Unlike deliberate recollections of episodes from our past, replays of episodic information during dream sleep haven't been shown to be particularly prone to errors or distortions.

This suggests a testable hypothesis: Involuntary replays of episodic information during dream sleep may play a greater role in fine-tuning our perceptual capacities than our deliberate recollections of episodes from our past.

Hyper-Focus May Improve Memory

Another way to explain how episodic memory can improve our perceptual capacities despite its general imperfection is to look closer at the role attention plays in laying down memories.

Source: Pixabay/Pexels

Traumatic experiences can, as noted, cause us to focus more narrowly and intensely on some details while completely ignoring others, leading to trauma-induced forgetting. But the converse is also true: our recollections of the details we hyper-focused on at the time tend to be more robust and accurate than episodic memory in general (Brogaard & Sørensen, in press).

This leads to a second testable hypothesis: Replays of episodic details we hyper-focused on during a traumatic event may play a greater role in fine-tuning our perceptual capacities than replays of episodic details we didn't pay much attention to.

Expertise May Improve Memory

Still another way to explain how episodic memory can improve our perceptual capacities despite its general unreliability is to look closer at which kinds of remembered episodes are most suitable for improving perception. In line with this idea, Fang and colleagues (2018) found that recollections of episodes from our past tend to be more accurate and detailed when involving categories in areas of great familiarity or expertise.

Tina Nord/Pexels
Source: Tina Nord/Pexels

Say you are a bird expert and see a type of bird you know a lot about and later think back to that episode. Your recollection of that episode is then likely to be more detailed and accurate than if you had recalled an episode involving a less familiar category.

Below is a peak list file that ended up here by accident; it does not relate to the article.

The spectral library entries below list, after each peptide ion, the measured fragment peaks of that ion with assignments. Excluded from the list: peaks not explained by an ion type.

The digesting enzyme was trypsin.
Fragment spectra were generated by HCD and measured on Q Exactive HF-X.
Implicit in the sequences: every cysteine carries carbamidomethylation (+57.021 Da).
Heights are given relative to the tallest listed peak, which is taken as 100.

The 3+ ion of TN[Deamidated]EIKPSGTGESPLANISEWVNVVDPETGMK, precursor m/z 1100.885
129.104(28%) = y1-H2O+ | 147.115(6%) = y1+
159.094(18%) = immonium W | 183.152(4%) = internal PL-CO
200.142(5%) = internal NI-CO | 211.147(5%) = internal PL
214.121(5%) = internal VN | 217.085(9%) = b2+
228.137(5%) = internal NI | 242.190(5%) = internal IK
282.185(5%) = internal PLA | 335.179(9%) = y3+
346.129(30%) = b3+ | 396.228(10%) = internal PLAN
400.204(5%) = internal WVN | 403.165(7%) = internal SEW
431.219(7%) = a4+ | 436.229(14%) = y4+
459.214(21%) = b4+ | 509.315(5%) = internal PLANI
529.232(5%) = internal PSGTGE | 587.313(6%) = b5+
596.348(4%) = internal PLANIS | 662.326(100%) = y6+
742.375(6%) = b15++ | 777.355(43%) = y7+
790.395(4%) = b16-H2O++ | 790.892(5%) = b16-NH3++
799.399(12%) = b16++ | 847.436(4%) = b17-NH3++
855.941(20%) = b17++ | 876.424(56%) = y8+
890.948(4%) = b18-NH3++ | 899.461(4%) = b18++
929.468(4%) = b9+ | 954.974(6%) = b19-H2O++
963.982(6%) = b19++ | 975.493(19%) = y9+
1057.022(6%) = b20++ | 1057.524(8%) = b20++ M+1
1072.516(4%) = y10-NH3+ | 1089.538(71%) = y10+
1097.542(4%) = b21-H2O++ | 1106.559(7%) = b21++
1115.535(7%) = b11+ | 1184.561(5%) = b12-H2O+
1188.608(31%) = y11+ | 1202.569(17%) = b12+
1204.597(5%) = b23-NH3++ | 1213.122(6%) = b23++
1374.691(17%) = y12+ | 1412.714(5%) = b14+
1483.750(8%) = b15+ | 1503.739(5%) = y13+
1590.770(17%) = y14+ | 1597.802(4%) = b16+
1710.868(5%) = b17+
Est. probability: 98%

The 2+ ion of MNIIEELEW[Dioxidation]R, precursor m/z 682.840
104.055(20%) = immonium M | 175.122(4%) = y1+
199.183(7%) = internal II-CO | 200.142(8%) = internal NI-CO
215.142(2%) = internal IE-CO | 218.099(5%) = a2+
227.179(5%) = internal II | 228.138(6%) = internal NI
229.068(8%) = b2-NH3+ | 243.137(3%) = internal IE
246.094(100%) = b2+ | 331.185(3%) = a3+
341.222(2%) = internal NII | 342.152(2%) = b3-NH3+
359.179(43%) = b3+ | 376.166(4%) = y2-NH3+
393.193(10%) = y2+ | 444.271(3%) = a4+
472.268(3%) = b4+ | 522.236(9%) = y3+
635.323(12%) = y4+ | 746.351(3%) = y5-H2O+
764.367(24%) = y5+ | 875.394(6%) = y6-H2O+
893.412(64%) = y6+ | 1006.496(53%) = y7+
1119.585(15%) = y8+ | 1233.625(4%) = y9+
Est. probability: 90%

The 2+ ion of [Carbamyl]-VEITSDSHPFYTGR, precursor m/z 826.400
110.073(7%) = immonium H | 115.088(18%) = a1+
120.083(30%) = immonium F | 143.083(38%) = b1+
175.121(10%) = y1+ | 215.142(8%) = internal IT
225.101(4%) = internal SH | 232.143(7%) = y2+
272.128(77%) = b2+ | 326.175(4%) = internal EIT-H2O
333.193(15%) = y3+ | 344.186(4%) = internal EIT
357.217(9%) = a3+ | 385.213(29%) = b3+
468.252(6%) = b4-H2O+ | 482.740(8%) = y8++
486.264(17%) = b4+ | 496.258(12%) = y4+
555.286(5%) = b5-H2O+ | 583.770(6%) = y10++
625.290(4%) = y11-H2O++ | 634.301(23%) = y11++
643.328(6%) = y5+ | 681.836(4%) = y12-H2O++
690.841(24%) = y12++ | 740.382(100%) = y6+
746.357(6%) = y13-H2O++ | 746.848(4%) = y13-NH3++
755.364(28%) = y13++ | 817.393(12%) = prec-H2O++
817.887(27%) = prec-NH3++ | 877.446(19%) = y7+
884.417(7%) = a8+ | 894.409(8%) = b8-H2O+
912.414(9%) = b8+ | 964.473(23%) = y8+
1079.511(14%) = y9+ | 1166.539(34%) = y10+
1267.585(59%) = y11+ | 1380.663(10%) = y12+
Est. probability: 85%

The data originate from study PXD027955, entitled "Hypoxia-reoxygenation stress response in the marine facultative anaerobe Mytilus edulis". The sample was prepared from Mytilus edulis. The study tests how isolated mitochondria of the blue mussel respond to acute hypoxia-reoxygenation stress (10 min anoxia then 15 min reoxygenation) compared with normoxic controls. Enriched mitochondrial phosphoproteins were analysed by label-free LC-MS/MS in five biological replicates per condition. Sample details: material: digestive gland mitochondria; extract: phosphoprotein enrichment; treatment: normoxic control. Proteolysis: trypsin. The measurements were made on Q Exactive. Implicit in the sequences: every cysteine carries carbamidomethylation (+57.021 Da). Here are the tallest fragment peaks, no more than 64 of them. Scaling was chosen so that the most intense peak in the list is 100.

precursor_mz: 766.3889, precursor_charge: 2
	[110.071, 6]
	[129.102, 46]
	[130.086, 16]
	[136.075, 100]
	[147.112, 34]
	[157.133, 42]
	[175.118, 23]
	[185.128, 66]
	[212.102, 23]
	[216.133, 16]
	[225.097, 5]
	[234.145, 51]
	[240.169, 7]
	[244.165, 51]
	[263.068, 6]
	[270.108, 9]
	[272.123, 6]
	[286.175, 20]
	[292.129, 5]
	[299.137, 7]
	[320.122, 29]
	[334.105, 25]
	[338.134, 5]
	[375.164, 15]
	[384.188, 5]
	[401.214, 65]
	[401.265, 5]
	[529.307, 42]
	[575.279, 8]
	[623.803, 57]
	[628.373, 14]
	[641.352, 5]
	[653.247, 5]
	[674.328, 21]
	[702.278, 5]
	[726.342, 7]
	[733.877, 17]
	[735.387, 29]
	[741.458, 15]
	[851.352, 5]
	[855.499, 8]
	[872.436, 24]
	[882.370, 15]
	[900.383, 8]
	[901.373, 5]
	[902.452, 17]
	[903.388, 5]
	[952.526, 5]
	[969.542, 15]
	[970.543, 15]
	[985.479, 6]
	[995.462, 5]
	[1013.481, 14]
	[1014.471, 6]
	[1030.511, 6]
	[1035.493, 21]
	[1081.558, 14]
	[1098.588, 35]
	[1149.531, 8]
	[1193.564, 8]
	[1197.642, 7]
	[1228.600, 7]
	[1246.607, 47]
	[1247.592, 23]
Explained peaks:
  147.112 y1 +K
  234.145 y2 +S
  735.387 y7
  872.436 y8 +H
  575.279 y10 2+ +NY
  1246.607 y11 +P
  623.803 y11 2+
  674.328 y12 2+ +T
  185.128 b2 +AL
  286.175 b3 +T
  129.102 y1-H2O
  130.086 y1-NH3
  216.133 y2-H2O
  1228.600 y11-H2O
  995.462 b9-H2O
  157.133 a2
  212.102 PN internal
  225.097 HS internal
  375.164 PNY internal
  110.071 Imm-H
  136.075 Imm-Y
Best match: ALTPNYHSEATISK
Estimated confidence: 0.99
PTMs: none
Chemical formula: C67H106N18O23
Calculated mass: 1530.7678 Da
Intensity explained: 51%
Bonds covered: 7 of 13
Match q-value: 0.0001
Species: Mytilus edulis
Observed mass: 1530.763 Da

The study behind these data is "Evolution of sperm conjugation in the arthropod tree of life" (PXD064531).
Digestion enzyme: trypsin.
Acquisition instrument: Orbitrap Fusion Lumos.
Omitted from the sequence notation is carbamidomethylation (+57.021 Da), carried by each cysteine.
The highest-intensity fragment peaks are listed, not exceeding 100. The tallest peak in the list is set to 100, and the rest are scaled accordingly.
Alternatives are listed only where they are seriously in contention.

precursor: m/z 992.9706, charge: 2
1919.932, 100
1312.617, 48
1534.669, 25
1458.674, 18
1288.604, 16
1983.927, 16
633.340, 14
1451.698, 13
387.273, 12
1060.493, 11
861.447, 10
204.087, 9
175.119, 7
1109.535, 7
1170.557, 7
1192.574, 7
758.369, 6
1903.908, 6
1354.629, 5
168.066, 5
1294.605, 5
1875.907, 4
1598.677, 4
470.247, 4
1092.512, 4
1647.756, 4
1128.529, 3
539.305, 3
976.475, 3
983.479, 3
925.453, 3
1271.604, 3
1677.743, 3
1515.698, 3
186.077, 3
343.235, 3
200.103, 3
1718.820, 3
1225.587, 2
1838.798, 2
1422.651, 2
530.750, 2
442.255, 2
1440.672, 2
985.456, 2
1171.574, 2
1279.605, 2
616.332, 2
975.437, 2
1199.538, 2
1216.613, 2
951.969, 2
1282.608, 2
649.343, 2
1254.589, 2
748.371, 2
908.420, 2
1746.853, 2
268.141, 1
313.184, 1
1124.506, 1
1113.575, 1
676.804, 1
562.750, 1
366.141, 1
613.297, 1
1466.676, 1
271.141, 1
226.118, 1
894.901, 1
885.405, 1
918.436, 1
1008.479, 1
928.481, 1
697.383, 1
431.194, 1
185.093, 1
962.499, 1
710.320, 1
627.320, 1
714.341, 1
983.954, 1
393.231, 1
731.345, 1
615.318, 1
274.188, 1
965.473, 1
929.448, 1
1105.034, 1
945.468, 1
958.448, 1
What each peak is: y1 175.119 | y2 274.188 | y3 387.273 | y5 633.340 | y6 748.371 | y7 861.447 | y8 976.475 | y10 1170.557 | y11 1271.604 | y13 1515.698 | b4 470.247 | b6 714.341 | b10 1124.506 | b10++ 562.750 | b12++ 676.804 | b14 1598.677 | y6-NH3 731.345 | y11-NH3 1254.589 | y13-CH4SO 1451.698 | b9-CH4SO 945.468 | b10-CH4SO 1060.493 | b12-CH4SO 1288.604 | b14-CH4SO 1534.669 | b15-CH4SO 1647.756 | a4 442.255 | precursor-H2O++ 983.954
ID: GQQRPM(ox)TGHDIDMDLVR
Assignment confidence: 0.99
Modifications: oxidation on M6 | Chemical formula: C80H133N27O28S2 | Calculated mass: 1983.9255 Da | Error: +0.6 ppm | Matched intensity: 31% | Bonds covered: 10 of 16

This suggests a third testable hypothesis: Recollections of episodes involving familiar categories may help to further improve our ability to visually distinguish between items within those categories. Recalls of episodic information involving less familiar categories, by contrast, may not play this sort of role.

These three hypotheses are all compatible with the finding that episodic memory generally is highly unreliable (cf. Brogaard & Sørensen, in press).


Brogaard, B., & Sørensen, T. A. (in press). The role of long-term memory in visual perception. In R. French & B. Brogaard, The Roles of Representation in Visual Perception. Springer Publishing Company.

Christianson, S. A., & Loftus, E. F. (1991). Remembering emotional events: The fate of detailed information. Cognition & Emotion, 5, 81-108.

Diekelmann, S., & Born, J. (2010). The memory function of sleep. Nat. Rev. Neurosci., 11, 114-126.

Easterbrook, J. A. (1959). The effect of emotion on cue utilization and the organization of behavior. Psychology Review, 66, 183-201.

Fang, J., Rüther, N., Bellebaum, C., Wiskott, L., & Cheng, S. (2018). The interaction between semantic representation and episodic memory. Neural Comput., 30(2): 293-332.

Görler, R., Wiskott, L., & Cheng, S. (2020). Improving sensory representations using episodic memory. Hippocampus, 30(6), 638-656.

Inostroza, M., & Born, J. (2013). Sleep for preserving and transforming episodic memory. Annual Review of Neuroscience, 36, 79-102.

Loftus, E. F., & Hoffman, H. G. (1989). Misinformation and memory: The creation of new memories. Journal of Experimental Psychology: General, 118(1), 100-104.

Loftus, E. F., & Palmer, J. C. (1974). Reconstruction of automobile destruction: An example of the interaction between language and memory. Journal of Verbal Learning and Verbal Behavior, 13(5), 585-589.

Schacter, D. L. (1999). The seven sins of memory. Insights from psychology and cognitive neuroscience. Am Psychol. 54(3), 182-203.